Muriel Grossmann — Ein Echo der Frühen Sechziger’ in daily Berlin Newspaper ‘TAZ’, May 20, 2020

“Jazz saxo­pho­nist Gross­mann: An Echo Of The Ear­ly Six­ties”,
Taz, Ber­lin; May20, 2020

ori­gi­nal arti­cle here

Jazz saxo­pho­nist Muri­el Gross­mann ama­zes with her new album. “Ele­va­ti­on” is char­ming, uncom­pli­ca­ted and inspi­red by the past.

It was not to be expec­ted that Muri­el Gross­mann, born in Paris in 1971, would matu­re into an important jazz saxo­pho­nist. Becau­se after she moved to Vien­na with her fami­ly in 1976, went through various schools the­re and gra­dua­ted from high school, Gross­mann was ori­gi­nal­ly sup­po­sed to beco­me a vete­ri­na­ri­an. In addi­ti­on, she had stu­di­ed the flu­te for 16 years. At 21, she swit­ched to the saxo­pho­ne, after finis­hing vete­ri­na­ry stu­dies she dedi­ca­ted herself to music. Years of try­ing fol­lo­wed: she play­ed in various R&B, funk and jazz bands.

It was only when she moved to Bar­ce­lo­na in 2002 that a jazz care­er emer­ged. On the advice of pia­nist and com­po­ser Joa­chim Kühn, with whom she often play­ed tog­e­ther, she went to the Balea­ric island of Ibi­za in 2004. The­re she met Miko Wea­ver, Prince’s long­time gui­ta­rist, play­ed with him and ear­ned her living as a hotel musi­ci­an. At the same time, Muri­el Gross­mann put tog­e­ther her own band with which she per­for­med many gigs. From 2007 she pro­du­ced her albums and beca­me the label mana­ger (“Dream­land­re­cords”) and com­po­ser in per­so­nal uni­on. She made her bre­akth­rough at the age of 36.

Get­ting star­ted com­pa­ra­tively late, like Muri­el Gross­mann, means no dis­ad­van­ta­ge, espe­ci­al­ly in jazz; a John Col­tra­ne also gra­dual­ly deve­lo­ped into an ace, gai­ned world fame in his mid-thir­ties. Not the only par­al­lel bet­ween the Metho­dist son from North Caro­li­na and the Aus­tri­an tea­cher daugh­ter.

Col­tra­nes Impul­se! Pha­se

Whoever hears Grossmann’s new album “Ele­va­ti­on” imme­dia­te­ly noti­ces that Gross­mann is clear­ly ori­en­ted towards the Impul­se! Pha­se Col­tra­nes, so cal­led after the label Impul­se!. It is the peri­od from 1961 when the Afri­can Ame­ri­can tenor saxo­pho­nist found him­s­elf, but found fre­er forms from the clas­sic com­bo BeBop of the 1950s. He was open to expe­ri­ments, inves­ti­ga­ted the Afri­can origins of jazz, for examp­le, and ope­ned him­s­elf up to the spi­ri­tu­al.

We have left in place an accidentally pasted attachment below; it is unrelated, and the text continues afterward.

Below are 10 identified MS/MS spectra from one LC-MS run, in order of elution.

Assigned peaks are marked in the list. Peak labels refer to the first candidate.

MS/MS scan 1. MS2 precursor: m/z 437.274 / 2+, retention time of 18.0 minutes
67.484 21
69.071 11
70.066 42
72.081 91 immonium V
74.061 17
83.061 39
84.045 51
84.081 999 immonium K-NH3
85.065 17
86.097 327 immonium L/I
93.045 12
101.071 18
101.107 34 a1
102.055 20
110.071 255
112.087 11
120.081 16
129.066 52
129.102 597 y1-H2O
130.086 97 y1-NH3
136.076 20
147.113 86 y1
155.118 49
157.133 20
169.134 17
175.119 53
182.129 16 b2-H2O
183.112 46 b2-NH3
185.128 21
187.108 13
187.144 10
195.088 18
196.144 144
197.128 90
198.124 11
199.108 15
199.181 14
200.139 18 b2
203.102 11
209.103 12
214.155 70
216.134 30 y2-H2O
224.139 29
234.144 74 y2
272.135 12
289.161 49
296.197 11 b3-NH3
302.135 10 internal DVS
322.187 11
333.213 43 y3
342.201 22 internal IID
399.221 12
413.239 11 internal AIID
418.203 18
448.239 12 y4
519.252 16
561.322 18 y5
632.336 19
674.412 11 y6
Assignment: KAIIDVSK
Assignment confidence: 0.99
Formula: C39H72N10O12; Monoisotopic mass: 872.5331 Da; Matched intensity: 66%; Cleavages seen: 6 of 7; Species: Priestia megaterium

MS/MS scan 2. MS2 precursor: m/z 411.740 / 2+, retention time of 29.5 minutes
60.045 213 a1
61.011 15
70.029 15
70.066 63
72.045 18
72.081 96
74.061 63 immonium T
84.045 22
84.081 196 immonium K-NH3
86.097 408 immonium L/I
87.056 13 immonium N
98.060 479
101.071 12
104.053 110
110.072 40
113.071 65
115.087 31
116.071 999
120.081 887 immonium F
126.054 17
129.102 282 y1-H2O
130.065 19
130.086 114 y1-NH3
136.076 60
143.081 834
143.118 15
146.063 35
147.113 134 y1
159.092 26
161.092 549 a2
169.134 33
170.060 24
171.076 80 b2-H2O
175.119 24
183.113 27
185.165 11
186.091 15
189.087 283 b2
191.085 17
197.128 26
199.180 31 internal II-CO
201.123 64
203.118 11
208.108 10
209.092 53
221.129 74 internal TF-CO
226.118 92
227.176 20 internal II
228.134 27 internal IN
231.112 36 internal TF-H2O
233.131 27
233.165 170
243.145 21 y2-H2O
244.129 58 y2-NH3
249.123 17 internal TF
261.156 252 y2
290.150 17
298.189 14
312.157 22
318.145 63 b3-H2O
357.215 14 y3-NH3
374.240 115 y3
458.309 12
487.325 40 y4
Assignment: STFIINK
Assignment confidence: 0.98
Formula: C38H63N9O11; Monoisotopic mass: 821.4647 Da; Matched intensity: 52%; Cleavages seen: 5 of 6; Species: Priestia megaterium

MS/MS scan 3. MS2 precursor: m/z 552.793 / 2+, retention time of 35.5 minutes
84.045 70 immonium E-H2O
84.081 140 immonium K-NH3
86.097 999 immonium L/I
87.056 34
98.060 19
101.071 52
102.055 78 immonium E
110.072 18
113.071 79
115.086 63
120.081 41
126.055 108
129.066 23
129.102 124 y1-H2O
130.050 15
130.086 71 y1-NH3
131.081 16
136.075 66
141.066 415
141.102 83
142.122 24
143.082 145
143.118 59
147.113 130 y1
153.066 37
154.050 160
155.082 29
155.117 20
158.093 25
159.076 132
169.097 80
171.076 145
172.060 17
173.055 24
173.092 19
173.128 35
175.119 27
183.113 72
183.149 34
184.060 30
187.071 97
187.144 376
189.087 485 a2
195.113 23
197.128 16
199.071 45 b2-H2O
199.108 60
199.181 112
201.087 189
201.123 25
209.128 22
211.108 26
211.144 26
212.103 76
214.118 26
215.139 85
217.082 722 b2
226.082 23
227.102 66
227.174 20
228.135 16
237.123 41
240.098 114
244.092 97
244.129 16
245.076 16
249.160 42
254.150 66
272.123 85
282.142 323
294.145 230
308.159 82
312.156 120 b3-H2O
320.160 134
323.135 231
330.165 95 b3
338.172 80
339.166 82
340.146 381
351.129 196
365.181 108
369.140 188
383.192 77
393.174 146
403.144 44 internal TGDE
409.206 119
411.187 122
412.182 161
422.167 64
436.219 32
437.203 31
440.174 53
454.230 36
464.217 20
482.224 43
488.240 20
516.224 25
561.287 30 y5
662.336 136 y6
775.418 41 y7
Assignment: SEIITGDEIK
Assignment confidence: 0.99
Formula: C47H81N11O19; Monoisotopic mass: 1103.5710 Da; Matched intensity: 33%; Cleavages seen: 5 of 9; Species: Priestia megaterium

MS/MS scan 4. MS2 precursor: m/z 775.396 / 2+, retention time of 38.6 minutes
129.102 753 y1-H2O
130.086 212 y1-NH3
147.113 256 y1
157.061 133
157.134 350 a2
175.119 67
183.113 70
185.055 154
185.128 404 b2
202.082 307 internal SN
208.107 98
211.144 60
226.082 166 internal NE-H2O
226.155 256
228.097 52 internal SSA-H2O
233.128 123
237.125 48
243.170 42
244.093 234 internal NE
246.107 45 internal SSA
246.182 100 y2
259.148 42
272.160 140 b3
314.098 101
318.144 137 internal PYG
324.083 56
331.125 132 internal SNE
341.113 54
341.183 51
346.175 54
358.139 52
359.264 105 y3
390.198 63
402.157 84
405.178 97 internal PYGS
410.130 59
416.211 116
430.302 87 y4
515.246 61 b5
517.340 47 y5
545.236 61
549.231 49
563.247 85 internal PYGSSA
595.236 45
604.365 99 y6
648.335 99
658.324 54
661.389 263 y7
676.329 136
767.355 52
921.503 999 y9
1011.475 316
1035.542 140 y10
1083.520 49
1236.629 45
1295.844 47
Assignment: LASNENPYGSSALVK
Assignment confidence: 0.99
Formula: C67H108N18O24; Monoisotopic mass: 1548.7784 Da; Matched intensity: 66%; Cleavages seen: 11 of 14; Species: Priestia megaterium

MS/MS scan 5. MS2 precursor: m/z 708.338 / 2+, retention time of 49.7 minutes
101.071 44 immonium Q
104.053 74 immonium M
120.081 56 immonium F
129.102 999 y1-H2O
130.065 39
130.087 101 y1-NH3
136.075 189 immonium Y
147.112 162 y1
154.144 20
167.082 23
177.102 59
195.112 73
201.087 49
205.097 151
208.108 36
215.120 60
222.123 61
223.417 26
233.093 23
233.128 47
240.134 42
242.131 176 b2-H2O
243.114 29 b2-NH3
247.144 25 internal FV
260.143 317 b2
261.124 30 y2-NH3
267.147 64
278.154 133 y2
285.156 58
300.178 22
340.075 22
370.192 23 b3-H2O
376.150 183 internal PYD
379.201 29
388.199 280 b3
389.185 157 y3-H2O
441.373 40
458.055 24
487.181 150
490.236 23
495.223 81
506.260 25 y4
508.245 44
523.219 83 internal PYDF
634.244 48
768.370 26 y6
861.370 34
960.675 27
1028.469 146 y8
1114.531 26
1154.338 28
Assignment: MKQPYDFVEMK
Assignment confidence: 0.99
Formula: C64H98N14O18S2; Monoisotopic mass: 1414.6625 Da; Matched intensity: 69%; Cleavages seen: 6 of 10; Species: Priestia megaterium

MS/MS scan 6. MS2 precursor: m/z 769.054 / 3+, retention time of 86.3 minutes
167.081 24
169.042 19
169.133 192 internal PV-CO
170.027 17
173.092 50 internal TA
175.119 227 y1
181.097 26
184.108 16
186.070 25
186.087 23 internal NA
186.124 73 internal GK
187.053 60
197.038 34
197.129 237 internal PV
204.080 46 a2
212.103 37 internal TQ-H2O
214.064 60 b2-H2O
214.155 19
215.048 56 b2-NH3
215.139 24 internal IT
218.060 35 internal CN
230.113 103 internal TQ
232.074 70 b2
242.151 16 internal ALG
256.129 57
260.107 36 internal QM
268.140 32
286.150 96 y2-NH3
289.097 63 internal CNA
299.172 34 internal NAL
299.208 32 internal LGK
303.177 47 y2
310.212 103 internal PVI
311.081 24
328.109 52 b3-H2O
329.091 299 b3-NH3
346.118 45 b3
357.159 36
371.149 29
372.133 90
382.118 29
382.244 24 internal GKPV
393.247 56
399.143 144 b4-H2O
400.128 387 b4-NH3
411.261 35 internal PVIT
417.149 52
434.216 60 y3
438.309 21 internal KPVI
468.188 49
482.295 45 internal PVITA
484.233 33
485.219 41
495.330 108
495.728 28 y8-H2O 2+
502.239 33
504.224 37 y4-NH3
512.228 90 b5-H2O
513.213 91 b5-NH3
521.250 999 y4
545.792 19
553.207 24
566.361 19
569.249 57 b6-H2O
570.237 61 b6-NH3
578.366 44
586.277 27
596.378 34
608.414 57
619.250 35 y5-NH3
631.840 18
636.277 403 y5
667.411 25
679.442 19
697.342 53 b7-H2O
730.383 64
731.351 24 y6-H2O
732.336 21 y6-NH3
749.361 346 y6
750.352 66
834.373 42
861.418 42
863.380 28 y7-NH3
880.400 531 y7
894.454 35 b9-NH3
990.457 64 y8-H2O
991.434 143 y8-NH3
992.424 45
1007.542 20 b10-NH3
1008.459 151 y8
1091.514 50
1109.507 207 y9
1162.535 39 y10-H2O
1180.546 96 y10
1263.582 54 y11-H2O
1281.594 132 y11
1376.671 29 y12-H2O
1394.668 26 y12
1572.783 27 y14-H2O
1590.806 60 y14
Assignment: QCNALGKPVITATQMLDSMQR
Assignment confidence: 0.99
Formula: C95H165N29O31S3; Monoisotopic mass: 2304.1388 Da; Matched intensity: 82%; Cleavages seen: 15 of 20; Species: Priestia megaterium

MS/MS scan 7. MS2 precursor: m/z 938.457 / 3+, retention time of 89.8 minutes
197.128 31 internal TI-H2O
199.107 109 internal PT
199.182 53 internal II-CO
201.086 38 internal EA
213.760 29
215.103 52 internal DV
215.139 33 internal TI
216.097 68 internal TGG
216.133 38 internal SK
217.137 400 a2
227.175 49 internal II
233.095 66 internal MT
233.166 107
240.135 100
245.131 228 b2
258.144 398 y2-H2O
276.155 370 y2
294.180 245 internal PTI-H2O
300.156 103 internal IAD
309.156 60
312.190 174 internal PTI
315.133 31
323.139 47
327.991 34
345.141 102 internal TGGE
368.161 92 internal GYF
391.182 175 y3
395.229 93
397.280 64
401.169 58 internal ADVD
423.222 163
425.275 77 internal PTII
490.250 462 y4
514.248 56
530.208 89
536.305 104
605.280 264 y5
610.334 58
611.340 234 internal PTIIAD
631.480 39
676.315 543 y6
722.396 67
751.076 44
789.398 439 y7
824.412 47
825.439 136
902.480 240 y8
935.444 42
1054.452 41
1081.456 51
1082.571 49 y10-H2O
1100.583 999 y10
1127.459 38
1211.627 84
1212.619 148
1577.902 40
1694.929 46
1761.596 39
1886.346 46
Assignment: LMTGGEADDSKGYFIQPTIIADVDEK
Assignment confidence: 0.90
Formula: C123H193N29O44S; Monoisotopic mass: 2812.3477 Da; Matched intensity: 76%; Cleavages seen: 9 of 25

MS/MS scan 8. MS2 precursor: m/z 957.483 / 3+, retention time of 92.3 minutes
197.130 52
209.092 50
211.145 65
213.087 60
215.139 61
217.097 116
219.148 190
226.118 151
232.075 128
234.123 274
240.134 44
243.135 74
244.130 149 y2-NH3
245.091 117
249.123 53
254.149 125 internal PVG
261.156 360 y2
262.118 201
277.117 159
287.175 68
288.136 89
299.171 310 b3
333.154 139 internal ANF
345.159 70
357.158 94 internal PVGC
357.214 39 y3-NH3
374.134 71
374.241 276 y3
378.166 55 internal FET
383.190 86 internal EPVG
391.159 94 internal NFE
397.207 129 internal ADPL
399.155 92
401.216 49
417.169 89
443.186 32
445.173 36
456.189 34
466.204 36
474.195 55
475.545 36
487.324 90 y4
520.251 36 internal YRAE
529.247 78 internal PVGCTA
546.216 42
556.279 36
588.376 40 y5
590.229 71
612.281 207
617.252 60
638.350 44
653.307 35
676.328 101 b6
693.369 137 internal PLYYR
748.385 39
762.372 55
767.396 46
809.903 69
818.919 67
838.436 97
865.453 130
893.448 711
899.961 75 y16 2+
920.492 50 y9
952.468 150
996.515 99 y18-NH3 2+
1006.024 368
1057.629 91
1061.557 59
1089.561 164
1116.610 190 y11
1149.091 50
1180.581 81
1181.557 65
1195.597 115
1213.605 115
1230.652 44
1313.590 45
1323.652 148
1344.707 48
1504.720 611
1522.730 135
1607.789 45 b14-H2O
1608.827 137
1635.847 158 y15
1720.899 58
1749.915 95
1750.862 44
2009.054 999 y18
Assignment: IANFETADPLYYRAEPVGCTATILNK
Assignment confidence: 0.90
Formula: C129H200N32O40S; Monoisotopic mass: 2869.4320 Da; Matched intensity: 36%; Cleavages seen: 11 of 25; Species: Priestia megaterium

Coltrane’s light­ness in the ear­ly six­ties appeared as a distant, not too acquie­scent echo from Gross­mann almost 60 years later, it inspi­red a signa­tu­re work that con­den­sed Coltrane’s music. At the same time, she is inspi­red by works by the com­po­ser Ali­ce Col­tra­ne, John Coltrane’s second wife, and the pia­nist McCoy Tyner. All of the­se influ­en­ces come tog­e­ther on “Ele­va­ti­on”. In con­sul­ta­ti­on with the artist, the Jazz­man label has recom­bi­ned pie­ces from two of her albums. So you can find “Peace for All” and “Your Pace” from “Natu­ral Time” (2016) as well as “Ele­va­ti­on”, “Rising” and “Chant” from “Momen­tum” (2017).

Musi­cal strin­gen­cy

This does not detract from the musi­cal strin­gen­cy, on the con­tra­ry: “Ele­va­ti­on” is even more con­cen­tra­ted than its ori­gi­nal works. Grossmann’s quar­tet, along­si­de Rado­mir Milo­j­ko­vic (gui­tar), Uros Sta­men­ko­vic (drums) and Gina Schwarz on bass, on full power here. The line-up has remai­ned sta­ble over the past deca­de — in the mean­ti­me has even grown into a quin­tet — and the total trust sounds good.

The five pie­ces are full of soul, warm jazz vir­tuo­si­ty and a look at histo­ry does not trans­fi­gu­re the past. Grossmann’s saxo­pho­ne sound mel­ts into a 45-minu­te dream in which she tran­si­ti­ons gent­ly and fruit­ful­ly at the same time. The artist not only prays Coltrane’s sound here, but always finds her own modern varia­ti­ons that are also colo­red by fusi­on and cool jazz.

Muri­el Grossmann’s “Ele­va­ti­on” pres­ents its­elf immu­ne to show-offs and super­fi­cia­li­ty. Very char­ming, with a fine spring, it always lea­ves space whe­re com­pres­si­on would be exa­g­ge­ra­ted. The phra­sing sounds rela­xed and con­cen­tra­ted at the same time. Luck­i­ly, Gross­mann pre­fer­red the saxo­pho­ne to vete­ri­na­ry medi­ci­ne.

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